See it in our Maple Glade.

ACER palmatum dissectum 'Sunset'
This dissectum has quite distinctive colouring. Although fundamentally green the young growth is flushed with sunset shades of orange. As with so many, the exact colour will be influenced by the light levels. Typical in shape, it is very tidy in habit since the leaves tend to all lie along the same plane, nor are they "over-dissected". Difficult to describe, but quite distinct. Compact and slow growing.

ACER palmatum dissectum 'Tamuke yama' 
A Japanese cultivar dating back to 1911, but still strangely unknown in this country. Bright red young growth quickly turns purple, holding well all summer before turning bright red again in autumn. Cascading habit.

ACER palmatum dissectum 'Toyama nishiki'
Previously I've listed this as  Acer palmatum dissectum 'Benishidare Tricolour' 
Numerous combinations of pink and cream colours develop from bright red young growth. Superb in a tub since it is particularly slow growing to 1.5m wide. Best in a rather shady place.

ACER palmatum dissectum 'Van der Akker'
A more recent addition to our collection and an enigma at that. Trawling the 'net for more detail, I find that the respected Dutch specialist Firma Esveld list a plant under this name which is not a dissectum. However, that which is described by American nurseries tallies with mine. The red dissected leaves mature to green, giving a tone-tone effect by the end of the summer, rather dependant on light levels. The branches are horizontal more than weeping.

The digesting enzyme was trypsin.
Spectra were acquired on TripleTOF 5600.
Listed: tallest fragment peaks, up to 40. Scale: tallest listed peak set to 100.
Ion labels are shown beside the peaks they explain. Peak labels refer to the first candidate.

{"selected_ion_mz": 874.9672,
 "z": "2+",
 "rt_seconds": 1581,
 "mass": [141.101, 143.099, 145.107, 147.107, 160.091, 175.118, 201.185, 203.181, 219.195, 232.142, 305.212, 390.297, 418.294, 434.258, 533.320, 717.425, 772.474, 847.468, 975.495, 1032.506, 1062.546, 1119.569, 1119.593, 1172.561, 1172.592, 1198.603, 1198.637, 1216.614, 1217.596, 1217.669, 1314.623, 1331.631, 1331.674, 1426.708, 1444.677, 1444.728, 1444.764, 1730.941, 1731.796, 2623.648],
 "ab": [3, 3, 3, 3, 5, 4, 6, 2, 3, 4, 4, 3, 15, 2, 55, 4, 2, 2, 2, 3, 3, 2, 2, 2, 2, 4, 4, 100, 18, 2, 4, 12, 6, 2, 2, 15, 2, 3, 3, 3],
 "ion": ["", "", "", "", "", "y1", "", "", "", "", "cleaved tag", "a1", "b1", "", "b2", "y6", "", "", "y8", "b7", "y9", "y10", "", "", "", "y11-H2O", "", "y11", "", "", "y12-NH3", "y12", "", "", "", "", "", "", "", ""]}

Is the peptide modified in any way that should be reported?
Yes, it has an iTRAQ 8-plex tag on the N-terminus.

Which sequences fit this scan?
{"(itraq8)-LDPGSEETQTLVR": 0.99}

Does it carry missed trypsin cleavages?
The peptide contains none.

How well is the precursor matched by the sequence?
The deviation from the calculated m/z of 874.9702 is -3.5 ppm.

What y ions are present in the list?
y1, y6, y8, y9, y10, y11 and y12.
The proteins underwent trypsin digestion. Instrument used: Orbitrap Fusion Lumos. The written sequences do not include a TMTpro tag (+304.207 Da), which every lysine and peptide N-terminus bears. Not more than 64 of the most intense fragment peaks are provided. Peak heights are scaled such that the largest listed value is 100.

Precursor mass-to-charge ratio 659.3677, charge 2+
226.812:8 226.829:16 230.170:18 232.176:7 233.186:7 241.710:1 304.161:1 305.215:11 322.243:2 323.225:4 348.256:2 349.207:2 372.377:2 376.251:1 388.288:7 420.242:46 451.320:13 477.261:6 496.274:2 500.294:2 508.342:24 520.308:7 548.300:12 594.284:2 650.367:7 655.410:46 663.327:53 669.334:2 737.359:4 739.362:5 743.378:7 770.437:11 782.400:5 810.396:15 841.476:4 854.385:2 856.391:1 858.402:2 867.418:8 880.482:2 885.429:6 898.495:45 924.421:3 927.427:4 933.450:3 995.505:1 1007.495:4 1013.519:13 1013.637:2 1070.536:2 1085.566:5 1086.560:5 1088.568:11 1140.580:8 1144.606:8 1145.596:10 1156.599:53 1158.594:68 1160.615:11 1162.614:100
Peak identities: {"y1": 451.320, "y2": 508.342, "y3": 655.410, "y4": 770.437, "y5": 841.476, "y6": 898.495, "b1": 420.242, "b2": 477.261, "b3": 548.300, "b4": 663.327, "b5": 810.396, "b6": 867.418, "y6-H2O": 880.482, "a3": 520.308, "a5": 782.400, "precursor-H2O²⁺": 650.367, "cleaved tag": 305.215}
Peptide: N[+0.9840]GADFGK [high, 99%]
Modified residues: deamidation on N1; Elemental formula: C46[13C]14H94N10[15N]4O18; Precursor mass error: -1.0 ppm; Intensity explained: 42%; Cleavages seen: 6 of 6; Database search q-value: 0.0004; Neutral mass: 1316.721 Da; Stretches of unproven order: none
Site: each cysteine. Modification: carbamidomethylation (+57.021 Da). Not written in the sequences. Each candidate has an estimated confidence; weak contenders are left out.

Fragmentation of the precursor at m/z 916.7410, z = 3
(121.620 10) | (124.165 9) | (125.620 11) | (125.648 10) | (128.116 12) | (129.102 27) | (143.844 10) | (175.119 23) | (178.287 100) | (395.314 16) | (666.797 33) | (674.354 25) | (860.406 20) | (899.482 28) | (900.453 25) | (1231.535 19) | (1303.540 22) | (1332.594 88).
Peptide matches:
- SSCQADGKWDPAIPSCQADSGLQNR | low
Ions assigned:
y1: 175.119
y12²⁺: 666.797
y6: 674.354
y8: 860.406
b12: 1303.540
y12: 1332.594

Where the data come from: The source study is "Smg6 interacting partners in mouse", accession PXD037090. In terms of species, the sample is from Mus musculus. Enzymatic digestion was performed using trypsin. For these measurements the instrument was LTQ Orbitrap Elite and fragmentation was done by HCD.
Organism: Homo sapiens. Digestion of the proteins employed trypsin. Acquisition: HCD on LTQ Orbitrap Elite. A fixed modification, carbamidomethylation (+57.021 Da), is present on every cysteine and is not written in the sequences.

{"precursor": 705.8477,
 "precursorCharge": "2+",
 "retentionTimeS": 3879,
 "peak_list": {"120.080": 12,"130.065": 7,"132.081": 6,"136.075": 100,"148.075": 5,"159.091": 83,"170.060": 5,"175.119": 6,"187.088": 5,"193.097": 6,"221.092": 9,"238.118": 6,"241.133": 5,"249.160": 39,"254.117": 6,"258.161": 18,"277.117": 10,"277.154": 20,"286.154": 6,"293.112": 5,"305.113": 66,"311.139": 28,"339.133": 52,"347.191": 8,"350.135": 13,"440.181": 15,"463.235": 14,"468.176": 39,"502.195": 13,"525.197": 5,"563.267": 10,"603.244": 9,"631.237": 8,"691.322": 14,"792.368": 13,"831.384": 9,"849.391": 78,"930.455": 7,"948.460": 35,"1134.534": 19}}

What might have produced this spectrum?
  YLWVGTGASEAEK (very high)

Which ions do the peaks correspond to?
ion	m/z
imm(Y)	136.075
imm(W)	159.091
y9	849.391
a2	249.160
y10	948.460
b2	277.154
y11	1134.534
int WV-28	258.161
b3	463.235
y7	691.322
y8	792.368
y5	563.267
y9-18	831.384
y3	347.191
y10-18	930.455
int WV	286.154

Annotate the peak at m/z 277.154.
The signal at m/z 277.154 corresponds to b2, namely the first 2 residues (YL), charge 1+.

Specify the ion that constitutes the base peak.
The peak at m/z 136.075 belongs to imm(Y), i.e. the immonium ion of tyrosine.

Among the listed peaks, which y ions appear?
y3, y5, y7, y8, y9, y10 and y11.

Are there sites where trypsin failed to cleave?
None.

ACER palmatum dissectum 'Vic Pink'
This is an Australian cultivar which has slightly coarser, "shaggier" foliage. Not sure who Vic is/was, but the pink manifests itself in a slight pinkish-bronze flush through the young leaves. Bright scarlet autumn colour is some of the best.

ACER palmatum dissectum 'Viridis'
This classic form of the green cut leaf Maple can eventually get rather large, but will take a great many years to do so! Wonderful yellow autumn colours often become bright red dependant on weather conditions. Equally effective in a pot, border, by the pond or as a specimen in the lawn. 1-2m The photo shows the early stages of autumn colour in a shady site.

ACER palmatum dissectum 'Waterfall'
Large, deeply divided bright green leaves and strongly cascading habit distinguish this hardy and beautiful cultivar. The leaves tolerate full sun quite well. Autumn colours are yellow, flushed with crimson. The original plant in New Jersey, USA is now over 70 years old and is 3m high by 4m wide. Within 10-15 years though, expect little more than the usual 1m.

ACER palmatum dissectum 'Watnong'
A delightful selection with deeply divided leaves. The youngest growth is a bright pink, relatively quickly toning down to a bronzey green. This gives an ever changing range of subtle colours, the exact shades of which will be determined by the light levels. Not a vigorous grower, but seemingly fairly well behaved! 
See it in our Maple Glade.

Back to Previous Page

More Acers

Go Back to Top of Page